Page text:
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Make all that married be
Good-night, while yet we may
To-morrow rise the same
That what you are
And all may see.
To-night is Venus' vigil kept;
And if the fair bride do,
Wake then, and let your lights
You perfect are.
Do pray should be.
That, ere the rosy-fingered morn
A babe, t' uphold the fame
Of Radeliffe's blood and Ramsey's name,
That may in his great seed
Most perfect are.
Wish you should see.
ODE TO HIMSELF.
Come, leave the loathed stage
And the more loathsome age;
Usurp the chair of wit.
Something they call a play.
Commission of the brain
Say that thou pour'st them wheat,
And they will acorns eat; 'Twere simple fury still thyself to waste
On such as have no taste!
51 This ode was printed at the close of The Nero Inn, and bears this explanatory votice: “The just indignation the author took at the vulgar censure of his play, by some malicious spectators, begat this following ode to himself." It called out several retorts and compliments in verse.
To offer them a surfeit of
bread Whose appetites are dead! No, give them grains their fill,
Husks, draff to drink and swill: If they love lees, and leave the lusty wine, Envy them not, their palate's with the swine.
No doubt some mouldy tale
Like Pericles, and stale
Scraps out of every dish
May keep up the Play-club:
As the best-order'd meal;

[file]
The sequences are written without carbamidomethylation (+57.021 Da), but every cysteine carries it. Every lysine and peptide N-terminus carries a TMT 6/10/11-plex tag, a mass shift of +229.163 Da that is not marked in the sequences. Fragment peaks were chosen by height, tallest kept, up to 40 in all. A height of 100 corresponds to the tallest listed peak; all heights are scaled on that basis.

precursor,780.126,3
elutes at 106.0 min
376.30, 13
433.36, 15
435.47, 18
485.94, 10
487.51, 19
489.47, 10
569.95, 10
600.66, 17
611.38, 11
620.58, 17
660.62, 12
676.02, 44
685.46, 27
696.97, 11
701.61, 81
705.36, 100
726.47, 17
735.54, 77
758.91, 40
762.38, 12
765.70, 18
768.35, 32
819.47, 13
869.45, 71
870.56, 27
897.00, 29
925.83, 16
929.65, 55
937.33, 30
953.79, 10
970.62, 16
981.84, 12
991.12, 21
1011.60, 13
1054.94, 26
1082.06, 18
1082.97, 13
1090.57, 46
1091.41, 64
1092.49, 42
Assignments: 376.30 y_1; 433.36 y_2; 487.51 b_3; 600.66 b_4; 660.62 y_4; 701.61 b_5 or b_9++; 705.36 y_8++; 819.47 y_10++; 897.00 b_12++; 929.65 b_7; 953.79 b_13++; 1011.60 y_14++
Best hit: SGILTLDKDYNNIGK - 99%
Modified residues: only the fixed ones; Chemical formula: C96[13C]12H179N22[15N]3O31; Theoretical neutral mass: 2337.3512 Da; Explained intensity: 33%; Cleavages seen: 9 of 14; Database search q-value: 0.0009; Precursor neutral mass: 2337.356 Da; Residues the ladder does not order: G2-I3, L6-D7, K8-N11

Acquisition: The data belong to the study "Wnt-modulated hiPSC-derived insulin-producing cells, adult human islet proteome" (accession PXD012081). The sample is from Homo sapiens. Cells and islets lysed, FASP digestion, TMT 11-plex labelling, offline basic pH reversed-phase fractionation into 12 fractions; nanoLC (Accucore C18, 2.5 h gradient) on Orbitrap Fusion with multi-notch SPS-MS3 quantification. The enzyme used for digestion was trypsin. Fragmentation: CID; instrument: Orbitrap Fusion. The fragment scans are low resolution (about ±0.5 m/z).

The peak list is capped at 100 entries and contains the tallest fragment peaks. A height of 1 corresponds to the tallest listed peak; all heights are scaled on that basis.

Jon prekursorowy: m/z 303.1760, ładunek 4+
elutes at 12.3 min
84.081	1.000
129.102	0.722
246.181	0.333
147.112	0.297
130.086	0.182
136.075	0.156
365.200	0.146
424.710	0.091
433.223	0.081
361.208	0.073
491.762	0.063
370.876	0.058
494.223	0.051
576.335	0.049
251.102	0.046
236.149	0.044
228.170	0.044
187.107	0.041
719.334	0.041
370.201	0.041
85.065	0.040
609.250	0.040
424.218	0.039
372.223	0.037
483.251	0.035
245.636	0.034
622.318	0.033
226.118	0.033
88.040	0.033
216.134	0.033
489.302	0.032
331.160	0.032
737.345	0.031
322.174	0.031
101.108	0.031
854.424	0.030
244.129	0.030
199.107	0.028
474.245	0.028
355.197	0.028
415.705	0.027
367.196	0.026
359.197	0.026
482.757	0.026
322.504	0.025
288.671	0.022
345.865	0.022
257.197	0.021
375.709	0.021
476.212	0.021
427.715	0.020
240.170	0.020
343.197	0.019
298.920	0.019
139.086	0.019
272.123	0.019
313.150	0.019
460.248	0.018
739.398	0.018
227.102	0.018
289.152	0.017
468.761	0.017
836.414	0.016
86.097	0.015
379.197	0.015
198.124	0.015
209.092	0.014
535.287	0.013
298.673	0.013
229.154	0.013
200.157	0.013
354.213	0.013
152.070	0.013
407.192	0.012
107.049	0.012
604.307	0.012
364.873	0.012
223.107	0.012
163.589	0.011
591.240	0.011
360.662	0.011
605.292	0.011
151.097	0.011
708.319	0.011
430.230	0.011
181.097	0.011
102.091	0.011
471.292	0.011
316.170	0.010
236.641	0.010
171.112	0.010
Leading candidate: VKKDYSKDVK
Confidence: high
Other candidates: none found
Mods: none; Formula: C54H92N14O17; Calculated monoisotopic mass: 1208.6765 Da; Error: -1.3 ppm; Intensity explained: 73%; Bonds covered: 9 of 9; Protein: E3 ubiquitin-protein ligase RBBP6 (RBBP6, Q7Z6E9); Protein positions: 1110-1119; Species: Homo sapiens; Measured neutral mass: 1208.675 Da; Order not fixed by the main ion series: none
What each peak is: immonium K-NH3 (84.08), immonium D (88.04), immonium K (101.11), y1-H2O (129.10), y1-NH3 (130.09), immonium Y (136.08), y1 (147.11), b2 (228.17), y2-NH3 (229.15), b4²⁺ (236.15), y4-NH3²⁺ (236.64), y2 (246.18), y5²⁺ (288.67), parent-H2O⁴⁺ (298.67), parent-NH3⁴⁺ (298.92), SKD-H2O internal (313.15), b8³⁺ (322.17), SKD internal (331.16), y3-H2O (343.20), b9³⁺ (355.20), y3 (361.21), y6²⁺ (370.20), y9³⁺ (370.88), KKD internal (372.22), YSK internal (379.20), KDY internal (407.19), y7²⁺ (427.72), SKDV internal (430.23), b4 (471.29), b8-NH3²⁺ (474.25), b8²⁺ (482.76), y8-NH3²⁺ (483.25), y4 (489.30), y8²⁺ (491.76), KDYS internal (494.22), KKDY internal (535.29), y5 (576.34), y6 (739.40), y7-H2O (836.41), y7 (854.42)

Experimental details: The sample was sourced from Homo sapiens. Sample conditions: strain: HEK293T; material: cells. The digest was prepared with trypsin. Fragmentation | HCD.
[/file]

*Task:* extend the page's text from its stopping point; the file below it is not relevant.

And much good do’t you
then: Brave plush and velvet men Can feed on orts; and safe in your stage clothes
Dare quit upon your oathis
Of larding your large ears
Wrought upon twenty blocks;
enough, The gamesters share your gilt, and you their Leave things so prostitute
And take the Alcaic lute,
Warm thee by Pindar's fire,
cold Ere years
have made thee old, Strike that disdainful heat
Throughout, to their defeat, As curious fools, and envious of thy strain, May, blushing, swear no palsy's in thy brain.
But when they hear thee sing
The glories of thy king,
They may, blood-shaken then,
ours, In sound of peace or wars,
No harp e'er hit the stars, In tuning forth the acts of his sweet reign, And raising Charles his chariot 'bove his brain.”
CHARLES CAVENDISH TO HIS POSTERITY.5 Sons, seek not me among these polished stones, These only hide part of my flesh and bones, Which, did they e'er so neat and proudly dwell,
52 Sir Charles Cavendish was the third son of Sir William Cavendish, the faithful and confidential servant of Cardinal Wolsey.
Will all turn dust, and may not make me swell.
EPITAPH ON LADY KATHERINE OGLE.53
She was the light (without reflex
All that was solid in the name
Her soul possessed her flesh's state
53 The second wife of Sir Charles Cavendish, and mother of the Duke of Newcastle.